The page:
HEALTHY FOR LIFE
from Eyewitness News Online
October 4, 2013
New data released by the Centers for Disease Control this summer show breastfeeding rates have continued to rise over the past decade. The percent of babies breastfeeding at six months increased from 35 percent in 2000 to 49 percent in 2010. Also, the percent of babies breastfeeding at 12 months has gone up from from 16 percent to 27 percent during. The CDC data said babies who started breastfeeding increased from 71 percent in 2000 to 77 percent in 2010.
Babies who are breastfed have lower risks of ear and gastrointestinal infections, diabetes and obesity.
"Your breast milk changes as a baby grows, and it changes when the baby gets sick. There's immunities the saliva communicates with us and we provide immunities like the very next breastfeeding. If they're going through a growth spurt, we start producing more like the very next time," Jennifer Williams a La Leche League Leader in Huntington, said.
There are also significant benefits to mom.
"There's lower chances of breast cancer, ovarian cancer, and all sorts of others, because you breastfeed," Williams said.
But just because it seems natural, it doesn't mean it comes easily to some moms.
"This is the first time your body has had to do this, so I felt like,when I gave birth the first time, that it would be natural and my baby would know what to do,"Williams said. "I would know what to do, it would be no big deal. It's not exactly like that. There's some learning that needs to be done between mom and baby."
Williams was new to Huntington last year when she gave birth to her youngest child, and started a Facebook page as a way to connect with other breastfeeding moms.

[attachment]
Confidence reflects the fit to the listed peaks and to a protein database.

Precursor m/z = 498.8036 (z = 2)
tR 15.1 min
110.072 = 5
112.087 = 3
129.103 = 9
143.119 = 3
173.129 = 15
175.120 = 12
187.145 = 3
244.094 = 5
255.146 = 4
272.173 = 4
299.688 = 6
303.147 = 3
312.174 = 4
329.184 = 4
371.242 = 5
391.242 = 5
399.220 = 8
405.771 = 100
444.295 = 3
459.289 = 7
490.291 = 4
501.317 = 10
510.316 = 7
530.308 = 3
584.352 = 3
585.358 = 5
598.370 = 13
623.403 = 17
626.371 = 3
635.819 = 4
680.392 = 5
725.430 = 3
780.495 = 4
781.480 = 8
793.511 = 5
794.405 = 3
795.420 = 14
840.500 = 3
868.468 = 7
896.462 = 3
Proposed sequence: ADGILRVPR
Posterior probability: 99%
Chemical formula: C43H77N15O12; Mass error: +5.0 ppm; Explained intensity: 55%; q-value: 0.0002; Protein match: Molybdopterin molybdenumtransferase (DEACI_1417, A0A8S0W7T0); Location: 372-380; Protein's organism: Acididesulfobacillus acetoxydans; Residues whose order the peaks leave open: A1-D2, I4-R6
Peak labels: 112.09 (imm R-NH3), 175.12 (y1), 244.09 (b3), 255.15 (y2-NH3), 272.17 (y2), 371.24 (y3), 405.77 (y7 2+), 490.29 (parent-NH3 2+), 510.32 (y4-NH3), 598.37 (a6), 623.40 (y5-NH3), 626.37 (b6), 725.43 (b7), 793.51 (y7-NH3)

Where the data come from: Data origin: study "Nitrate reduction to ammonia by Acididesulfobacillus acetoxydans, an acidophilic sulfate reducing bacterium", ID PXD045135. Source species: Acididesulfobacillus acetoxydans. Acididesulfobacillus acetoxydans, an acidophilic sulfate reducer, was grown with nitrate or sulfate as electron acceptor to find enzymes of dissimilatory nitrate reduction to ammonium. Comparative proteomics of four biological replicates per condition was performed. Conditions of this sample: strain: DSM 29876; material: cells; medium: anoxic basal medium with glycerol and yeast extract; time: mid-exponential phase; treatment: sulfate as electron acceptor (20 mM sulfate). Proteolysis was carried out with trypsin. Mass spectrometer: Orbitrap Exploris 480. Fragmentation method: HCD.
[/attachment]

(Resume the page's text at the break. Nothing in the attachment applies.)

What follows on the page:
"I didn't know really any other breastfeeding mothers, and I created a Facebook page and tried to tell everybody that I knew that may have friends that were breastfeeding and the word started getting out and now it's really a pretty good sized group," she said.
Pregnant women, new moms, and veterans meet a couple times a month to talk through some breastfeeding success and possible concerns like:
-baby's slow to gain weight
"There's things in our group that I can help with. Whether it's positioning, or reassurance that you need to hold on and keep working past it," Williams said.
Williams recently became a La Leche League leader, and hopes to reach even more moms with help.
"The first two weeks are always the hardest, but if you can get past that, then you can get into a really good rhythm and good relationship with your baby," she said.
If you have any questions or concerns you can contact Jennifer Williams at 304-525-1551 or LLLofHuntington@gmail.com.
You can find a schedule of meetings here:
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